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Daniel R Wilson and Gerald A Cory, Jr.
The evolutionary epidemiology of mania and depression: a theoretical and empirical interpretation of mood disorders, Lampeter, Edwin Mellen Press, 2007, pp. v, 396, $129.95 (hardback 978-0-7734-5209-1).
We should never judge books by their covers or indeed their typesetting. Were we to do so, then this unglamorous-looking book would be found wanting on both counts and, in the process, we would end up ignoring an interesting set of questions, arguments and hypotheses that claim to announce the new field of evolutionary epidemiology. Yet, just as the cover and typesetting imply little concern for the aesthetic sensibilities of audiences, so too is it unclear to whom the authors direct this manifesto. Although spotted with occasional references to arguments by Aristotle, Bacon, Nietzsche, Darwin, Tuke, and other figures of historical and scientific import, this cannot be a book intended for historians of science or medicine. It seems equally unlikely that most psychiatrists, ethologists, neuroscientists, or geneticists will have the time to dedicate to it—it is long but possesses a rather short message that the authors could have condensed into a review article. Nevertheless, this book would appeal to any scientist or clinician with a passion for big pictures, synoptic arguments and theoretically ambitious syntheses. Its primary audience is probably one that does not yet exist—a new generation of scientists and clinicians who may become enamoured with its ideas (if they ever get around to reading the book).
In this work, Daniel Wilson and Gerald Cory ask a very large question. They wish to know how and why it is that certain psychiatric disorders (presumed now to be at least partially genetic in origin) should appear with a population frequency far greater than evolutionary theories would permit for conditions so seemingly mal-adaptive (see pp. 130–1). In a subsequent argument that ranges across contemporary theories on the evolution of human sociality and its normal limits, through to discussions of psychopathology, population genetics, game theory, anthropology, sociology and, ultimately psychiatry, Wilson and Cory arrive at the startling conclusion that “neuropathologies of talent” probably possess evolutionary advantages that promote their survival in the population. While these neuropathologies appear, the authors claim, to be (and often are) mismatched to their industrial and post-industrial societies, the advantages conditions like mania or bipolar disorders bring in terms of innovation, creativity, intensity, imagination, ambition and even sexual desire, offset the destructive tendencies that accompany these conditions, such as: self-medication with alcohol and drugs, paranoia, megalomania, and domestic instability. They thus pithily summarize the implications for psychiatry in their penultimate chapter: “It is important that any genetic therapies [should] not assume disease is simply disease. Certain polymorphisms of at least utility are at risk of misguided therapy. Surely other gene systems now notable only as causes of individual disease will come to be seen, in the light of evolutionary epidemiological analysis, as fundamentally salubrious characteristics” (p. 295).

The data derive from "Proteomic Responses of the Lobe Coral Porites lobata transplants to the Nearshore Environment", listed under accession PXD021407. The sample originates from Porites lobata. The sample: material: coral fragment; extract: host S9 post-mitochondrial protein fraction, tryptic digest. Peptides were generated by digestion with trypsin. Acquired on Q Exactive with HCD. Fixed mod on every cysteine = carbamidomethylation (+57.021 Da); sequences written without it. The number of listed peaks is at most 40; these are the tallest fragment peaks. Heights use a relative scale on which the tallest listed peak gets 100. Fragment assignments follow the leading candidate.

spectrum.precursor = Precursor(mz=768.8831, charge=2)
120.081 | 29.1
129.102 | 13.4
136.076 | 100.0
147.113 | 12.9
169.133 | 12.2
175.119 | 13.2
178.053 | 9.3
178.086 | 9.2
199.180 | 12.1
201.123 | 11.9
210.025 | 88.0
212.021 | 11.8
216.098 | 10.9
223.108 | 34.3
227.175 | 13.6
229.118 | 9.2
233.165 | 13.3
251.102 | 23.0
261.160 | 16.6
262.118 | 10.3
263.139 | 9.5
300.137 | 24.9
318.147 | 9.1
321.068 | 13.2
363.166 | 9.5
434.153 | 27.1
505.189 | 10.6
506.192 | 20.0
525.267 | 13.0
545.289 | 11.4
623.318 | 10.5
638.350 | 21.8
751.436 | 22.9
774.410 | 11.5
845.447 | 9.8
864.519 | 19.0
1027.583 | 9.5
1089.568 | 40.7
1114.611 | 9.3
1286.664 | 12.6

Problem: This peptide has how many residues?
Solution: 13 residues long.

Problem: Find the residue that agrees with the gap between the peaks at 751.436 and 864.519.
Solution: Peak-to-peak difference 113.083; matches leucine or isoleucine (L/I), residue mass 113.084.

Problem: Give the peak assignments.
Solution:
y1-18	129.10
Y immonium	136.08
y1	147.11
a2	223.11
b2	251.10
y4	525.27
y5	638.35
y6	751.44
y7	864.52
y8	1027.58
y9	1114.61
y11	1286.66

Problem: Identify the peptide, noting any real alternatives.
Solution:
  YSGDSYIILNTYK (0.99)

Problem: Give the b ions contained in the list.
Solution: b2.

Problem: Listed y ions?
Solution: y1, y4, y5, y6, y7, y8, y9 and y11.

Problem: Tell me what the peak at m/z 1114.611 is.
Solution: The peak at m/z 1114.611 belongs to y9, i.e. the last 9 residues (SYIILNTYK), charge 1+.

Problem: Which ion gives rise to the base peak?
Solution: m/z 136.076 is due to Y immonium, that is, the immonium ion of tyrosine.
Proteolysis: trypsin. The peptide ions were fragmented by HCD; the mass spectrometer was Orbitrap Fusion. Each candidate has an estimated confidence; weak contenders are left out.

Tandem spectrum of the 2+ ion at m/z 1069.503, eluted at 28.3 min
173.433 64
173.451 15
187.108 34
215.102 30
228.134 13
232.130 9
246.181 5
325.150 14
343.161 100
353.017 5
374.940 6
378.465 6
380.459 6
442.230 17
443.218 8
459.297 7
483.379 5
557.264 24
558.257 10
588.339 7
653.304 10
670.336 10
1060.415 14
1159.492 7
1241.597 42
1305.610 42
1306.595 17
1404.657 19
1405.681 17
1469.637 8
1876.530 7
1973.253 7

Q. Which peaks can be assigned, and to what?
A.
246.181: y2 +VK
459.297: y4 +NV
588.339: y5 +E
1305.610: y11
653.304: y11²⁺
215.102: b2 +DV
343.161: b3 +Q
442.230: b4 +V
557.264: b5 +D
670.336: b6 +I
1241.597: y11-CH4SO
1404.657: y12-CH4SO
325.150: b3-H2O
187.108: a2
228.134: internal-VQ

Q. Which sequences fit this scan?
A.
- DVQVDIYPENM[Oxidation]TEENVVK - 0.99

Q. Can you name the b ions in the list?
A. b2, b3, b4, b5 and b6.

Wilson and Cory’s argument is elegant in its simplicity. If their theory is correct, moreover, then it is also easy to see that clinical and cultural perceptions of certain psychiatric diseases would necessarily have to change. The strength of their work is that it does not sink into an unending search for neural structures that might circumscribe normal behaviour and thus explain pathological disorder. Instead, the authors search for genetic aetiologies: hence long and short discussions of Hamilton’s Rule, Hardy-Weinberg equilibriums, quasi-Mendelian genetics, and Hawk/Dove strategies appear with greater frequency than do discussions of the brain and nervous system. This strength, however, also reveals the central weaknesses of the text. Often the links between the many different areas of scientific knowledge are asserted rather than revealed, necessary constructs become black boxes (i.e. reptilian neo-cortex), hypothetical species (i.e. Hawks and Doves) supplement for hard examples, affective states (i.e. ego and empathy) become reified, and the relationship between reductive biological structures (neurotransmitters) and correlative behaviours (affection) assumed obvious and demonstrated. In consequence, like many clinical and scientific works that attempt a general statement, Wilson and Cory’s theoretical and empirical treatment, while rich and thoughtful, cannot fully deliver. Thus this work, which, nevertheless, represents a fine attempt at synthesis, may not get the attention it deserves.